Q: Tell me, whatever happened to the transistor?
Q: You know, the transistor. That little thing about the size of a garden pea with three wires coming out of it.
A: Oh, now I'm with you. It still exists, but in a different form. What you're talking about is the discrete transistor. That little package held one transistor, and nothing else.
Q: So, what's happening now?
A: The transistor exists on an integrated circuit: a little sliver of silicon on which is mounted a lot of components – almost always several transistors. Also capacitors, diodes, and other things.
Q: So what makes that so good?
A: Several things. First, it is small. But more important, that integrated circuit is made as a single electronic device. Nobody has to mount discrete components on it; they are made as part of it. That saves lots of labor.
Q: You mean they make an integrated circuit, then pull it off the production line and make another integrated circuit?
A: No. What they do is they take a large silicon substrate, and using photographic techniques put a lot of the integrated circuits on it. Then they make it, but they are in fact making hundreds of those identical circuits. Then they separate them, and use them in some electronic device.
Q: Who figured this out?
A: Two people are credited for the integrated circuit. Jack Kilby an engineer with Texas Instruments, and Robert Noyce, with Fairchild Semiconductor Corporation. Kilby used a germanium substrate, and Noyce a silicon one. They both filed for patents in 1959. After a protracted court fight, they cross licensed their technologies. Incidentally, the original IC had only one transistor, three resistors, and one capacitor. It was the size of your little finger.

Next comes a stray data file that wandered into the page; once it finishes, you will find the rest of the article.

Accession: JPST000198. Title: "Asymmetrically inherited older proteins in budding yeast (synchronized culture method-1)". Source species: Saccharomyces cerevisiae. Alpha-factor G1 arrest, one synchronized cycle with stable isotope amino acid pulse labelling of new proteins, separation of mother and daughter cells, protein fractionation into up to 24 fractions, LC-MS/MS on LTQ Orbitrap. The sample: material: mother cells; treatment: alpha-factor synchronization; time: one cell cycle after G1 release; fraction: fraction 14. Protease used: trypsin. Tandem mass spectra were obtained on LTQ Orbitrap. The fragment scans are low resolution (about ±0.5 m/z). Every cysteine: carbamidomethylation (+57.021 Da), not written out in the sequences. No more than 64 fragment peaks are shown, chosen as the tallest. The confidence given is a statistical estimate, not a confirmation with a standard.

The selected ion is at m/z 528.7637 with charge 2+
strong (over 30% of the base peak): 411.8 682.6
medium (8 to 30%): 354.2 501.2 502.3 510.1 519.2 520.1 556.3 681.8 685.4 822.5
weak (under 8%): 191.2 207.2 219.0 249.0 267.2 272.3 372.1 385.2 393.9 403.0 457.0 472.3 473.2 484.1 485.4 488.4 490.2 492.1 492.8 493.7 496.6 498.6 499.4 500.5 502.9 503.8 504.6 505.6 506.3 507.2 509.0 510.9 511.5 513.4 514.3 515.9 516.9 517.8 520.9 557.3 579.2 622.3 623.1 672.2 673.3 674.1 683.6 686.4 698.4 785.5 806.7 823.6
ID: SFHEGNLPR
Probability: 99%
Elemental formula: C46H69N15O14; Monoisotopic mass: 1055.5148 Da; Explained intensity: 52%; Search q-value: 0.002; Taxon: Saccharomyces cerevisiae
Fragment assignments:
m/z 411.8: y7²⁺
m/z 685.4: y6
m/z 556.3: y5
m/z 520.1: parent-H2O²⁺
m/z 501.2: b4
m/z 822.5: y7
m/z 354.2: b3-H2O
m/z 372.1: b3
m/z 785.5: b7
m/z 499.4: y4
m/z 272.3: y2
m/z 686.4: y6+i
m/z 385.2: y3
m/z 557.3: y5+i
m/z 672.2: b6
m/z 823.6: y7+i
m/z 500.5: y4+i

Q: Now they hold more?
A: Today an integrated circuit smaller than a penny can hold 125,000,000 transistors.
Q: I'd say that's enough! Right?
A: Wrong. The number of transistors and other components that can be placed on a single chip has been doubling every 18 months. We've talked about that before. It's called Moore's Law. And it's still happening.
Q: Does that mean that the transistors will be getting smaller still?
A: They will indeed. But we should mention first why that is important. Clearly the product into which these things are built will be smaller – and everybody likes smaller. Think of the cell phone.
Also, our switching circuits operate so fast that the speed with which signals are sent from one chip to another becomes important. So if the signal has to go half as far, that is important.
However, there's a flip side to this smallness. And that's the old bugaboo: power. In this case when a chip with thousands of transistors gets smaller, then there is more leakage of electricity from one component to another. And leakage translates into heat - thousands of watts in some applications. That heat is hard to handle. If it remains captured in a cabinet it will burn everything up. So the heat has to be pumped out, and the whole room has to be cooled. Now we have the added expense of buying more air conditioning equipment.
Q: Is there an answer?
A: Intel and IBM are working on one. In their designs, silicon is not used as a substrate, the element hafnium is. With hafnium there is much less leakage, so the substrate can be thinner. In fact, they can get approximately twice as many transistors on a chip with the new element. Also, because of the reduced leakage, there is less heat produced. And if the device is being used in a battery-powered appliance, then batteries last longer. Finally, switching speed is a lot faster.
Q: Now wait a minute. You say it is smaller and faster. Be specific.
A: 30,000,000 fit on the head of a pin. It can switch on and off approximately 300 billion times a second.